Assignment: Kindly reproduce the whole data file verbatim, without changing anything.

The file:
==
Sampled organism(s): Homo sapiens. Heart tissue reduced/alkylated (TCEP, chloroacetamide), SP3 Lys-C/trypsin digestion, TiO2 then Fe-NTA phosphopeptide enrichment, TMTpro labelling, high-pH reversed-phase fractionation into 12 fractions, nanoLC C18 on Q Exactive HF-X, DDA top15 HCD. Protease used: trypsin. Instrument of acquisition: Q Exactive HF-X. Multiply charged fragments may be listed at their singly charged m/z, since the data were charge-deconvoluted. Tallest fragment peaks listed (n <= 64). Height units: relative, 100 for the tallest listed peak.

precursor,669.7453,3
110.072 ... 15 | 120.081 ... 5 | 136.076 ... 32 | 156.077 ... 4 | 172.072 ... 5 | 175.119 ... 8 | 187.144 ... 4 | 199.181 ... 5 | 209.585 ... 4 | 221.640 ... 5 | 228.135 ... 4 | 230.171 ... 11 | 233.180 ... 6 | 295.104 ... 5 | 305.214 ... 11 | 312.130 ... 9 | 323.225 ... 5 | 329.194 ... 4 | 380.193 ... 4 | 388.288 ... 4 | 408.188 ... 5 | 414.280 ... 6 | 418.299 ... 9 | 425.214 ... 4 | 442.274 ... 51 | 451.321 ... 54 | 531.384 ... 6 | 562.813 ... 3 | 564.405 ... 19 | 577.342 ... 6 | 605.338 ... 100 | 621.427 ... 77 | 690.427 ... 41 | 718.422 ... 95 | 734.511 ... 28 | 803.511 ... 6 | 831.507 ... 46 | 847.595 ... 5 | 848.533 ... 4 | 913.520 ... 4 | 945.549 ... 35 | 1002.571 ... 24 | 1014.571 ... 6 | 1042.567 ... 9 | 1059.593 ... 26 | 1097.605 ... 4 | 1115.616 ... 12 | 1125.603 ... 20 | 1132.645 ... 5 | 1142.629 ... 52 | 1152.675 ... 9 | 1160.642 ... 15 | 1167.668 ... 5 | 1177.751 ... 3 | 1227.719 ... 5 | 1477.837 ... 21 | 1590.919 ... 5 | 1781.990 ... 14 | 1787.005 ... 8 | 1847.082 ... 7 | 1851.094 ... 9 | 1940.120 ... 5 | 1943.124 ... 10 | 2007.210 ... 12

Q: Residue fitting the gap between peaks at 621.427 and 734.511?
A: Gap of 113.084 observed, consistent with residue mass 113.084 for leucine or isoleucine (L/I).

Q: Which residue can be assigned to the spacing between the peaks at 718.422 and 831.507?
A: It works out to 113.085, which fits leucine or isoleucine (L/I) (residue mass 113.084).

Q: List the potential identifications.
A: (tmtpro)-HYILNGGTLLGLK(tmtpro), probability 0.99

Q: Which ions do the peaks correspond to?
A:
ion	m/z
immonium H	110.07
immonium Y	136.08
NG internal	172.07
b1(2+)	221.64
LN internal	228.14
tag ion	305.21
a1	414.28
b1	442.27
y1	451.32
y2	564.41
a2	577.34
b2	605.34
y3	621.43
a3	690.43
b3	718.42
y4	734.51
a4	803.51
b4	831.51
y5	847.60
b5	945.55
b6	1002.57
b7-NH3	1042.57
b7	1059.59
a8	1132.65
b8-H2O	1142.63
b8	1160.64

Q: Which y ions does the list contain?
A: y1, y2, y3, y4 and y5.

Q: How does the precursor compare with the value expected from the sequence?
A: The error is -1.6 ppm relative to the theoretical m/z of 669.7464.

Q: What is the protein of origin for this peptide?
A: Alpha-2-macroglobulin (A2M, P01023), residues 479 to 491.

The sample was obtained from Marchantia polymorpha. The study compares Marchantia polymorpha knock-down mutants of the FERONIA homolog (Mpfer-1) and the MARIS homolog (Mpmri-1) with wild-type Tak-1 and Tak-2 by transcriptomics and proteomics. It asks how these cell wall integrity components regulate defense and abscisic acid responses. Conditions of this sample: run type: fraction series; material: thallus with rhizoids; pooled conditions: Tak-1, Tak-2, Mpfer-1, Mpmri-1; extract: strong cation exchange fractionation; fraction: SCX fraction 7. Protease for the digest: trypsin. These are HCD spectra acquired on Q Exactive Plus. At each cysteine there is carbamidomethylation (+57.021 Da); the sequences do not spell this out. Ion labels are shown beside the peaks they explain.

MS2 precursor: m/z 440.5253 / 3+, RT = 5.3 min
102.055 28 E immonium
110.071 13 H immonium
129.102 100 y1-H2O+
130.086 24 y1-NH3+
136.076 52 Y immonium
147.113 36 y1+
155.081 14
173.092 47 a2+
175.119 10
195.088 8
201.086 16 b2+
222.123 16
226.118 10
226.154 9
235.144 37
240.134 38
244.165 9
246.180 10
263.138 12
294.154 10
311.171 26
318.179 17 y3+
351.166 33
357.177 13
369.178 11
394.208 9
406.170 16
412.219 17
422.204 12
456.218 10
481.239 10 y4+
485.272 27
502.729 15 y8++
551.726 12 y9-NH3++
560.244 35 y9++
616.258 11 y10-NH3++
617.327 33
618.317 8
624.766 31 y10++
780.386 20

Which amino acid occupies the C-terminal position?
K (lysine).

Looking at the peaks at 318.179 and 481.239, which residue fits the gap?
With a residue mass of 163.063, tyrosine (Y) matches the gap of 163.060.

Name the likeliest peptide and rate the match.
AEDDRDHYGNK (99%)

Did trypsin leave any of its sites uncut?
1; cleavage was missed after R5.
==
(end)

Sampled organism(s): Homo sapiens. Heart tissue reduced/alkylated (TCEP, chloroacetamide), SP3 Lys-C/trypsin digestion, TiO2 then Fe-NTA phosphopeptide enrichment, TMTpro labelling, high-pH reversed-phase fractionation into 12 fractions, nanoLC C18 on Q Exactive HF-X, DDA top15 HCD. Protease used: trypsin. Instrument of acquisition: Q Exactive HF-X. Multiply charged fragments may be listed at their singly charged m/z, since the data were charge-deconvoluted. Tallest fragment peaks listed (n <= 64). Height units: relative, 100 for the tallest listed peak.

precursor,669.7453,3
110.072 ... 15 | 120.081 ... 5 | 136.076 ... 32 | 156.077 ... 4 | 172.072 ... 5 | 175.119 ... 8 | 187.144 ... 4 | 199.181 ... 5 | 209.585 ... 4 | 221.640 ... 5 | 228.135 ... 4 | 230.171 ... 11 | 233.180 ... 6 | 295.104 ... 5 | 305.214 ... 11 | 312.130 ... 9 | 323.225 ... 5 | 329.194 ... 4 | 380.193 ... 4 | 388.288 ... 4 | 408.188 ... 5 | 414.280 ... 6 | 418.299 ... 9 | 425.214 ... 4 | 442.274 ... 51 | 451.321 ... 54 | 531.384 ... 6 | 562.813 ... 3 | 564.405 ... 19 | 577.342 ... 6 | 605.338 ... 100 | 621.427 ... 77 | 690.427 ... 41 | 718.422 ... 95 | 734.511 ... 28 | 803.511 ... 6 | 831.507 ... 46 | 847.595 ... 5 | 848.533 ... 4 | 913.520 ... 4 | 945.549 ... 35 | 1002.571 ... 24 | 1014.571 ... 6 | 1042.567 ... 9 | 1059.593 ... 26 | 1097.605 ... 4 | 1115.616 ... 12 | 1125.603 ... 20 | 1132.645 ... 5 | 1142.629 ... 52 | 1152.675 ... 9 | 1160.642 ... 15 | 1167.668 ... 5 | 1177.751 ... 3 | 1227.719 ... 5 | 1477.837 ... 21 | 1590.919 ... 5 | 1781.990 ... 14 | 1787.005 ... 8 | 1847.082 ... 7 | 1851.094 ... 9 | 1940.120 ... 5 | 1943.124 ... 10 | 2007.210 ... 12

Q: Residue fitting the gap between peaks at 621.427 and 734.511?
A: Gap of 113.084 observed, consistent with residue mass 113.084 for leucine or isoleucine (L/I).

Q: Which residue can be assigned to the spacing between the peaks at 718.422 and 831.507?
A: It works out to 113.085, which fits leucine or isoleucine (L/I) (residue mass 113.084).

Q: List the potential identifications.
A: (tmtpro)-HYILNGGTLLGLK(tmtpro), probability 0.99

Q: Which ions do the peaks correspond to?
A:
ion	m/z
immonium H	110.07
immonium Y	136.08
NG internal	172.07
b1(2+)	221.64
LN internal	228.14
tag ion	305.21
a1	414.28
b1	442.27
y1	451.32
y2	564.41
a2	577.34
b2	605.34
y3	621.43
a3	690.43
b3	718.42
y4	734.51
a4	803.51
b4	831.51
y5	847.60
b5	945.55
b6	1002.57
b7-NH3	1042.57
b7	1059.59
a8	1132.65
b8-H2O	1142.63
b8	1160.64

Q: Which y ions does the list contain?
A: y1, y2, y3, y4 and y5.

Q: How does the precursor compare with the value expected from the sequence?
A: The error is -1.6 ppm relative to the theoretical m/z of 669.7464.

Q: What is the protein of origin for this peptide?
A: Alpha-2-macroglobulin (A2M, P01023), residues 479 to 491.

The sample was obtained from Marchantia polymorpha. The study compares Marchantia polymorpha knock-down mutants of the FERONIA homolog (Mpfer-1) and the MARIS homolog (Mpmri-1) with wild-type Tak-1 and Tak-2 by transcriptomics and proteomics. It asks how these cell wall integrity components regulate defense and abscisic acid responses. Conditions of this sample: run type: fraction series; material: thallus with rhizoids; pooled conditions: Tak-1, Tak-2, Mpfer-1, Mpmri-1; extract: strong cation exchange fractionation; fraction: SCX fraction 7. Protease for the digest: trypsin. These are HCD spectra acquired on Q Exactive Plus. At each cysteine there is carbamidomethylation (+57.021 Da); the sequences do not spell this out. Ion labels are shown beside the peaks they explain.

MS2 precursor: m/z 440.5253 / 3+, RT = 5.3 min
102.055 28 E immonium
110.071 13 H immonium
129.102 100 y1-H2O+
130.086 24 y1-NH3+
136.076 52 Y immonium
147.113 36 y1+
155.081 14
173.092 47 a2+
175.119 10
195.088 8
201.086 16 b2+
222.123 16
226.118 10
226.154 9
235.144 37
240.134 38
244.165 9
246.180 10
263.138 12
294.154 10
311.171 26
318.179 17 y3+
351.166 33
357.177 13
369.178 11
394.208 9
406.170 16
412.219 17
422.204 12
456.218 10
481.239 10 y4+
485.272 27
502.729 15 y8++
551.726 12 y9-NH3++
560.244 35 y9++
616.258 11 y10-NH3++
617.327 33
618.317 8
624.766 31 y10++
780.386 20

Which amino acid occupies the C-terminal position?
K (lysine).

Looking at the peaks at 318.179 and 481.239, which residue fits the gap?
With a residue mass of 163.063, tyrosine (Y) matches the gap of 163.060.

Name the likeliest peptide and rate the match.
AEDDRDHYGNK (99%)

Did trypsin leave any of its sites uncut?
1; cleavage was missed after R5.